Duke's Timothy Driscoll, MD, and the Smith family have shared a decade-long journey of despair, hope, despair again, and hope rekindled that most people cannot begin to imagine.
To call it simply the journey of a pediatric bone marrow transplant specialist and his young patient and her heartsick family is to barely scratch the surface of the mutual respect and devotion that sprouted during Sarah Smith's treatment for Stage IV neuroblastoma, a largely fatal pediatric cancer.
Driscoll today remains a part of Sarah's life, not only as a Duke doctor living the value of caring for our patients, their loved ones, and each other, but also as the father of a college student himself – who, like Sarah, attends Regent University in Virginia Beach, Va., and who was moving in on the same day that the Smiths were moving Sarah in. The reunion on campus was emotional, and crowned Sarah's longtime dream of going to college. She started a "Calage and Car Fund" in her hospital room shortly after word came of her relapse.
"What she could never have dreamed or planned or imagined was that on her first day as a resident college student, she would have the privilege of standing next to her doctor and friend from the darkest years of her life; the one who had treated her disease, hugged her mom, comforted her dad, talked with her brother, and prayed for the whole family at their very lowest times," Sarah's mother, Becky, wrote in an article submitted to The Community Counts, the monthly newsletter for Duke Pediatric Bone and Marrow Transplant Program (PBMT) patients, families and supporters. "We could have never organized such a momentous day on our own; we could have never known that on that first day of Sarah's college future, she would be standing next to the man who'd helped save her life."
Becky stayed with Sarah for a month in Duke University Hospital (DUH) during her bone marrow transplant. Driscoll, she wrote, came by at all hours of the day and night, dispensing medical care, comfort, and advice.
"Dr. Driscoll and the other doctors and nurses who walk the halls of that transplant floor go to work every day knowing that many of their patients will not survive," she wrote. "… I know it had to have broken Dr. Driscoll's heart the day he called us with the news that Sarah had relapsed. . . He walked with our family through the heartache of the following weeks and months and saw us through to the other side."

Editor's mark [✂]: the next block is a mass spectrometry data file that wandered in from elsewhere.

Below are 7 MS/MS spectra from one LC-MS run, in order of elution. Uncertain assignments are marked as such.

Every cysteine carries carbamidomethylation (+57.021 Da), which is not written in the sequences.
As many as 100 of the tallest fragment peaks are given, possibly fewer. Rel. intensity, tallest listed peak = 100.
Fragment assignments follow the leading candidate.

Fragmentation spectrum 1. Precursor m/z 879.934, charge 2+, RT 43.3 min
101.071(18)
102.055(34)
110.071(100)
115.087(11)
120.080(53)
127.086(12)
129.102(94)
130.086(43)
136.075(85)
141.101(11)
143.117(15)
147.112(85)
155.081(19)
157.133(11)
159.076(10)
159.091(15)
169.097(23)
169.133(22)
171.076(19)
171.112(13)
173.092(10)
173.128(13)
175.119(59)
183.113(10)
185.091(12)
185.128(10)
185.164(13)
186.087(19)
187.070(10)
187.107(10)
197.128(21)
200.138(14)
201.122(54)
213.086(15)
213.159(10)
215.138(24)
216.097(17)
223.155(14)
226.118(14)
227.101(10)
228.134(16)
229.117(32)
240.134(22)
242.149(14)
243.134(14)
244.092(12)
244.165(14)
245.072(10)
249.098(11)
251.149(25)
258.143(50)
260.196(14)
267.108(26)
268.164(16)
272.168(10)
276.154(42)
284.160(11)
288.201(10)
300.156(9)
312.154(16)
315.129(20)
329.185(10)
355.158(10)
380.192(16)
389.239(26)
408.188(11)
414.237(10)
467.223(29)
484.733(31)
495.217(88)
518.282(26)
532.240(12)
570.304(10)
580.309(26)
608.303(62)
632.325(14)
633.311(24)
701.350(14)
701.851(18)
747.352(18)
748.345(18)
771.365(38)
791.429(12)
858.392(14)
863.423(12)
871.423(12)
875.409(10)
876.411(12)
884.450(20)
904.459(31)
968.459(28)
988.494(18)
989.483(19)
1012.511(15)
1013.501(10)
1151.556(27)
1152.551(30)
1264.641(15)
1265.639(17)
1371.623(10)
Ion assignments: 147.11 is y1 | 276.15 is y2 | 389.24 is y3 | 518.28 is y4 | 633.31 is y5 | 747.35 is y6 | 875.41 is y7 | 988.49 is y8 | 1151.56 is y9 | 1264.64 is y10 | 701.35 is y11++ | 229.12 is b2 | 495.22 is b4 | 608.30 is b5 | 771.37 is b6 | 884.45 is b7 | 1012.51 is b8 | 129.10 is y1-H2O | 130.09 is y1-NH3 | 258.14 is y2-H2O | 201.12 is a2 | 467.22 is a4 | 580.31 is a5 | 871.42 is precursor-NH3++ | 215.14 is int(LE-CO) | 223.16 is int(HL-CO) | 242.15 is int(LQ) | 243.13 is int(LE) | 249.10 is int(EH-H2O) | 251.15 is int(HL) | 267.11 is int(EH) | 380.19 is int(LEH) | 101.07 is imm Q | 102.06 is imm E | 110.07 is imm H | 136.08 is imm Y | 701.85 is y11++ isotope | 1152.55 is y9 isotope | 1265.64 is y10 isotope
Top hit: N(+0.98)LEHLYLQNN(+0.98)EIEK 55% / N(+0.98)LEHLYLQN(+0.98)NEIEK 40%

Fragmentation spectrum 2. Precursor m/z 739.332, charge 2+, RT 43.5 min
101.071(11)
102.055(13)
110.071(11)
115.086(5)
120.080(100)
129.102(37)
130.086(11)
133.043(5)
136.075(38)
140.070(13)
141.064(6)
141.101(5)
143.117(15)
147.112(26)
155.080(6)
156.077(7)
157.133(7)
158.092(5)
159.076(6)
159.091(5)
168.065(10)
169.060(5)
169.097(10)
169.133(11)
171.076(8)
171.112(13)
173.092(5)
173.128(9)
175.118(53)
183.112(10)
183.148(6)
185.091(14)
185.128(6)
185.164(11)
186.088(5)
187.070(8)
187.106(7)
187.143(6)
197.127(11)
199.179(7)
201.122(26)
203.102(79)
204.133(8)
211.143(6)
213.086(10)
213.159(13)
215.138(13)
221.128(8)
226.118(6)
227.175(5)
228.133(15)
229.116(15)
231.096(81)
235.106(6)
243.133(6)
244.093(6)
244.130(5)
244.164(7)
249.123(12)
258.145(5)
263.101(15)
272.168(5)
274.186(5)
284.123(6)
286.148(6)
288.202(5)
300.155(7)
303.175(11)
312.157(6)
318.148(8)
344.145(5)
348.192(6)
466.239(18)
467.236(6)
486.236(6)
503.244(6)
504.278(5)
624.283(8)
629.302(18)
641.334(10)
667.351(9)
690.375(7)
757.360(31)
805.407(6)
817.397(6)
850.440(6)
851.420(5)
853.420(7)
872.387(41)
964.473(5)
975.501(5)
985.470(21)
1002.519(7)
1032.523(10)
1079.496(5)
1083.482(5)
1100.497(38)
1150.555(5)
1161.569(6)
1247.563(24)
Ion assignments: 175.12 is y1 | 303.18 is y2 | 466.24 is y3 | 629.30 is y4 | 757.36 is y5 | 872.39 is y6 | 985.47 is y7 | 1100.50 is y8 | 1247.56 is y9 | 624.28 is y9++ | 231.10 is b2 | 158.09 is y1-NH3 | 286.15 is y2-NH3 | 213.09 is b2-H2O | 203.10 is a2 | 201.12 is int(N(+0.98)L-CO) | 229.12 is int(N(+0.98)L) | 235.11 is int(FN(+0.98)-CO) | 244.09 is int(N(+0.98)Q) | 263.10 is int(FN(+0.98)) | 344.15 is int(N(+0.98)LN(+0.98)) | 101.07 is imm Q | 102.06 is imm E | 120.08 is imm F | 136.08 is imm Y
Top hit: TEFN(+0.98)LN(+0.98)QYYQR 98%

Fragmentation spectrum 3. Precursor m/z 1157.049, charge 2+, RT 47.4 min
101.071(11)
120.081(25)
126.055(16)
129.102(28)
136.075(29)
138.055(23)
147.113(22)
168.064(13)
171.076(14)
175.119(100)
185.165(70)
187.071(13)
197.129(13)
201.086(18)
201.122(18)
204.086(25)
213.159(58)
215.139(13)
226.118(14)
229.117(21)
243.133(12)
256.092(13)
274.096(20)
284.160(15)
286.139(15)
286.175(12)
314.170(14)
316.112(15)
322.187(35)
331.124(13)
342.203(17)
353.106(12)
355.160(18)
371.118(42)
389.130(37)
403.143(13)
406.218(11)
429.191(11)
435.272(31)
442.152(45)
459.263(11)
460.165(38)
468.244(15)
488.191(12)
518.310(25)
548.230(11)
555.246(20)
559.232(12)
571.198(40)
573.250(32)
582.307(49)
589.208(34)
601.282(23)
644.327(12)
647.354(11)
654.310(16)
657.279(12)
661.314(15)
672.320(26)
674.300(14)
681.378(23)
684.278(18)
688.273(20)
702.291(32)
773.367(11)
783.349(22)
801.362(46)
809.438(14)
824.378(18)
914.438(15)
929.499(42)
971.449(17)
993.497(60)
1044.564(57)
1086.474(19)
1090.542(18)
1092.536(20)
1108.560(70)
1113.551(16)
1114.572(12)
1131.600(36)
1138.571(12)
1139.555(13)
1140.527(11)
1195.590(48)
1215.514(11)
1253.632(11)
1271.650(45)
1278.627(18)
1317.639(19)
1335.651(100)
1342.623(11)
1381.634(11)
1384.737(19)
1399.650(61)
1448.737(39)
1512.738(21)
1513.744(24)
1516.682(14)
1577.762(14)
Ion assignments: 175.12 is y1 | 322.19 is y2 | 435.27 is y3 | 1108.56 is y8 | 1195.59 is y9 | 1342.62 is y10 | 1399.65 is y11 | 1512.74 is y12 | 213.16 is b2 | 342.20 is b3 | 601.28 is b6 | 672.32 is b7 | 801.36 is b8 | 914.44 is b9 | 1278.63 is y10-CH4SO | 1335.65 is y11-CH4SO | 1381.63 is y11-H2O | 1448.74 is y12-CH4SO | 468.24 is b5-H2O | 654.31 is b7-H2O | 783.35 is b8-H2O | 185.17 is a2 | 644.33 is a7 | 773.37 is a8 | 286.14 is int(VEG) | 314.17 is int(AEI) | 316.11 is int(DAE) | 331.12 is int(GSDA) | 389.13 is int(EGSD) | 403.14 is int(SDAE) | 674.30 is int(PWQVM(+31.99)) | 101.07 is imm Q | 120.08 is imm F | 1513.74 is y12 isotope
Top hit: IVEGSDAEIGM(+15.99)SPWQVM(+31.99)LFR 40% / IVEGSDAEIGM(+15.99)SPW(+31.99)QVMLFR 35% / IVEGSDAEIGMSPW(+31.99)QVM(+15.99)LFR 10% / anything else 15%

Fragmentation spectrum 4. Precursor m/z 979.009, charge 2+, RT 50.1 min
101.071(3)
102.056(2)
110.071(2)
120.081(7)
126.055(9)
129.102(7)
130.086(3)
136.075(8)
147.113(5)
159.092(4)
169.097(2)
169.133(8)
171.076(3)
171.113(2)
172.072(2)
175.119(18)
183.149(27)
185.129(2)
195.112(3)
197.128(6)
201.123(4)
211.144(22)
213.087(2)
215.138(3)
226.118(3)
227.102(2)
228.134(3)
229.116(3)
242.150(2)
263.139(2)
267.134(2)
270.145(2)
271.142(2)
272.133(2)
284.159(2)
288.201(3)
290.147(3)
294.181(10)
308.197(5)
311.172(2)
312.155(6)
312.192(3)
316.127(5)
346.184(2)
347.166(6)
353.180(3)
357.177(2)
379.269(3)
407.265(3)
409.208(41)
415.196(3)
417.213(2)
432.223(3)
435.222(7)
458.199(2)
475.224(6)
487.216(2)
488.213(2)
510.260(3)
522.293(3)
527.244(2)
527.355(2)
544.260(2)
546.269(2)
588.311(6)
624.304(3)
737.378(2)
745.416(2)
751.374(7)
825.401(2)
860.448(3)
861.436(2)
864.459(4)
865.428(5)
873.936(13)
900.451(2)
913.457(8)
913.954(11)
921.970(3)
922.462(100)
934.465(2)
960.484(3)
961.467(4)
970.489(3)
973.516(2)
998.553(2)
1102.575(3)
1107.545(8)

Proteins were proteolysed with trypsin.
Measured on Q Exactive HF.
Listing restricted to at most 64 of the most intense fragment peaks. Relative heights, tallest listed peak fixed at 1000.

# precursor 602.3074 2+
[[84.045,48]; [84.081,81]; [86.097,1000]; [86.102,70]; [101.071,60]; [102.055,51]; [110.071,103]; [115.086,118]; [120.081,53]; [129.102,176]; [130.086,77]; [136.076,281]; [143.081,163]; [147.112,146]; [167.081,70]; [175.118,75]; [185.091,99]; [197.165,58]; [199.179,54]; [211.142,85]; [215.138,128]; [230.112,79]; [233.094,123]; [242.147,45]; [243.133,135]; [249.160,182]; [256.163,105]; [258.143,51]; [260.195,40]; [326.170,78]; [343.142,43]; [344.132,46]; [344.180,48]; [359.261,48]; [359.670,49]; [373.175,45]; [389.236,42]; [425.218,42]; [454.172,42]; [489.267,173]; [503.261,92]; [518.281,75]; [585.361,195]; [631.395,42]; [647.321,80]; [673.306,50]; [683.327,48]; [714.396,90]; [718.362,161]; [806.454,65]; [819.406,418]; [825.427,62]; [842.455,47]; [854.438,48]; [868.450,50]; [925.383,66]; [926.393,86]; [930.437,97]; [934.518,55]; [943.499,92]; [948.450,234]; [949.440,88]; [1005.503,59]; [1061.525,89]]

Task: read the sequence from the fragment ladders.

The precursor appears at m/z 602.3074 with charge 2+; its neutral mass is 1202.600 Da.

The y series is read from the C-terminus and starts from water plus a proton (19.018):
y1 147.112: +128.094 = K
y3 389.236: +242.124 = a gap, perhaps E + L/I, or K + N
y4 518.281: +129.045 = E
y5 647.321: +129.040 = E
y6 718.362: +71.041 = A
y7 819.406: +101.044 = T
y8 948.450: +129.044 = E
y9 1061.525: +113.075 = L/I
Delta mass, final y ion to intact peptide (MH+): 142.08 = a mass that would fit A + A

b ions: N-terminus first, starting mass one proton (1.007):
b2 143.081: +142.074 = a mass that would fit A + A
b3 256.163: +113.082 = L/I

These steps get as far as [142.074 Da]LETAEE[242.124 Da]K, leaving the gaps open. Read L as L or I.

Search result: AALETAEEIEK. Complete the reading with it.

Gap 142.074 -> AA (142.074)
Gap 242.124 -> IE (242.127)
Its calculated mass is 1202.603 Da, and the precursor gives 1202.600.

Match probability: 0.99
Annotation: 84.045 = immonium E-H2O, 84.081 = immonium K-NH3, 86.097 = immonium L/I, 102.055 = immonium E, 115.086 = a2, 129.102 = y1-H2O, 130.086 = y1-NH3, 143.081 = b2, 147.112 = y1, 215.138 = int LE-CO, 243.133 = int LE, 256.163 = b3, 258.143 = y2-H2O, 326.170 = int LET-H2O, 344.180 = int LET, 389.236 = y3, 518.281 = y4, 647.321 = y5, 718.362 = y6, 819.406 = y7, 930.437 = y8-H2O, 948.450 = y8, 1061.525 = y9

There was little chance of Sarah's long-term survival. But she's alive, and the emotional bond remains strong with Driscoll and the other caregivers at DUH.
"I consider myself blessed to have been treated at Duke Hospital, and I know my family feels the same way," Sarah said. "After 14 years, we can still remember so many kind-hearted people who worked there. Whether I saw them daily in my bone marrow transplant room or just once for bloodwork or a scan, the medical personnel who cared for me were always so compassionate and made every effort to bring a smile to an underweight, bald, little girl's face. Duke Hospital brought extra doses of hope to our lives when we needed it the most and my family and I will always be so thankful."
Adds Becky, "Having a stem cell transplant is not for the faint of heart, especially for a child who is only six years old. But because of Dr. Driscoll and the top notch, compassionate care that he and his team provided, Sarah and our family survived the worst season of our lives. We are grateful to be living our lives on the other side of pediatric cancer – thanks to Duke."
Driscoll said PBMT's two guiding principles for patient care are The Golden Rule and the understanding that it takes a team.
"We treat our patients and their families as we would want our children to be treated by providing effective treatment while minimizing discomfort and unwanted side effects," he said. "And it truly takes a team to maximize treatment effectiveness and safety while minimizing discomfort."
Integrating the patient and parents as part of the care team requires ongoing education and clear discussion among team members with the goal of minimizing discomfort and anxiety while allowing the early recognition of undesired side effects and early intervention, Driscoll added.
"It is important that the emotional and physical welfare of all team members, which includes the caretakers, are regularly addressed by the team to ensure the best possible outcome for the patient," he said.